A New Zealander Worth Remembering: Peter Conway was a man whose efforts in the cause of social justice touched the lives of a huge number of New Zealanders; a man who will be remembered and mourned by clothing workers and shop assistants, truck drivers and storepersons. Of him, the employers’ organisation, Business New Zealand, said: “Peter was an industrial leader of the highest integrity and his passing is a sad loss to New Zealand.”
THIS IS HOW IT IS NOW. This is the country we’ve become. These are New Zealand’s priorities – even in the grim business of honouring the dead.
A man, his wife and baby daughter, travelling by car along a French highway, are reported to have veered into the path of an oncoming truck. In the ensuing collision, the man and his wife are killed and their baby seriously injured.
There is no other word for this bare summary of facts except tragedy. To the family and friends of the deceased is owed the sympathy of all decent and caring people.
Except that the victim of this tragic traffic accident was something more than just a man – he was a former member of the All Blacks – New Zealand’s world-beating rugby team. And that is why, for the past three or four days, the country’s newspapers have given this story saturation coverage. The life story of Jerry Collins, his history with both the Hurricanes provincial rugby team and the All Blacks, is related in lavish detail, with considerable empathy and undoubted pride. When his body arrives back in New Zealand, Jerry Collins funeral service will attract thousands of mourners.
An 80-year-old lawyer dies following a six year struggle with prostate cancer.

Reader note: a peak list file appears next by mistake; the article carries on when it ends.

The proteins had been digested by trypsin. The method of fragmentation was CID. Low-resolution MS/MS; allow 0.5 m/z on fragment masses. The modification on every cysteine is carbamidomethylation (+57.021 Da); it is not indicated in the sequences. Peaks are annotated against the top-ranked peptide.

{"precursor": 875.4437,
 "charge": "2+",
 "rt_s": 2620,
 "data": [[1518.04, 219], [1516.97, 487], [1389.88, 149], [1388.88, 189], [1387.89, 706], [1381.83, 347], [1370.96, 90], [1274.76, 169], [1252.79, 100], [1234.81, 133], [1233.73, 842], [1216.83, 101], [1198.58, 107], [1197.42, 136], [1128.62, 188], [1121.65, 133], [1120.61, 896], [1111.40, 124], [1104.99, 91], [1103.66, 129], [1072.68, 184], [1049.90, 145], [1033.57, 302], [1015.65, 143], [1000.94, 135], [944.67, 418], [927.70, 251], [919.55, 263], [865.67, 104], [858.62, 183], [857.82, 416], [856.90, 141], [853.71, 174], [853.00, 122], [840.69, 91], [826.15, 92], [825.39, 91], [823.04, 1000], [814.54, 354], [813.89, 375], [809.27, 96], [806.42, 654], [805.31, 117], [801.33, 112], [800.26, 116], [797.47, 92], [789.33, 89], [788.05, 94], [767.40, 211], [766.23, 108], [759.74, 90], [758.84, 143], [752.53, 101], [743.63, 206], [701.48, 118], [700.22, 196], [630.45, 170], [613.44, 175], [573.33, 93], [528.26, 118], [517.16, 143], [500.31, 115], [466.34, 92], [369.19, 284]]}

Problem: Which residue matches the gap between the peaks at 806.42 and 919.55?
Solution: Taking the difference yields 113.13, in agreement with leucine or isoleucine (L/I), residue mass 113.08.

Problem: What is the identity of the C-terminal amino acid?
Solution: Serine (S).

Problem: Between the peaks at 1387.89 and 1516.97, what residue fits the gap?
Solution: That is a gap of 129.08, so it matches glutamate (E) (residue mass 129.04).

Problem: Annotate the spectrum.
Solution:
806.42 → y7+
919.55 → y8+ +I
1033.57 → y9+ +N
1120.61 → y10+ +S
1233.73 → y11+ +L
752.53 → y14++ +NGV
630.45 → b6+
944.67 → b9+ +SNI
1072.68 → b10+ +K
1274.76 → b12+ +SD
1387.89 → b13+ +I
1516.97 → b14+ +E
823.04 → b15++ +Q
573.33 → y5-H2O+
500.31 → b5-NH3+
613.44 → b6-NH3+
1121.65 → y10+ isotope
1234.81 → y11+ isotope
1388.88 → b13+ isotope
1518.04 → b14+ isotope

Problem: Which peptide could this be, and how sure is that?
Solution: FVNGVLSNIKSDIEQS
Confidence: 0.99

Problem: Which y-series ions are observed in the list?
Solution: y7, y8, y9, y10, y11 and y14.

Once again, all decent people will acknowledge a life lived well, and with considerable success in the nation’s courtrooms, and express their deep regret at his passing.
Except this man was no ordinary lawyer, but the defender of some of New Zealand’s most notorious criminals. Sir Peter Williams QC was the barrister for Ron Jorgesson, the Bassett Road machine-gun murderer, and Terry Clark – a.k.a “Mr Asia”. He also defended Arthur Alan Thomas, the man accused of, and then ultimately pardoned for, the murders of Harvey and Jeanette Crewe. President of the Howard League for Penal Reform for 30 years, Sir Peter was an outspoken critic of the way New Zealand treated the men and women it locked up. A bon vivant and wicked raconteur, he will be remembered as one of this country’s most colourful legal practitioners.
We know all this because, aware of the seriousness of his illness, the nation’s newspapers had prepared fulsome obituaries to mark his passing.
A trade union leader loses his battle with acute depressive illness.
In the NZ Herald of 10/6/15 the death of Peter Conway, former Secretary of the New Zealand Council of Trade Unions – at over 300,000 strong, this country’s largest voluntary organisation – merited precisely 63 words.
More than 30 years devoted to improving the lives, wages and working conditions of tens-of-thousands of New Zealand workers was considered unworthy of even a photograph. The stories of how he campaigned alongside the British miners in their doomed struggle against the government of Margaret Thatcher; or, how he organised scores of young New Zealanders to travel to the socialist republic of Nicaragua in the early 1980s to pick coffee under the banner of “The Harry Holland Brigade”; neither of these warranted a mention. Nor did the fact that in his 40s he went back to university to attain a master’s degree in economics – the better to defend the interests of working people against the bosses’ apologists. That he was a fine singer and accomplished player of both the guitar and mandolin was, likewise, left out of the tiny side-bar story.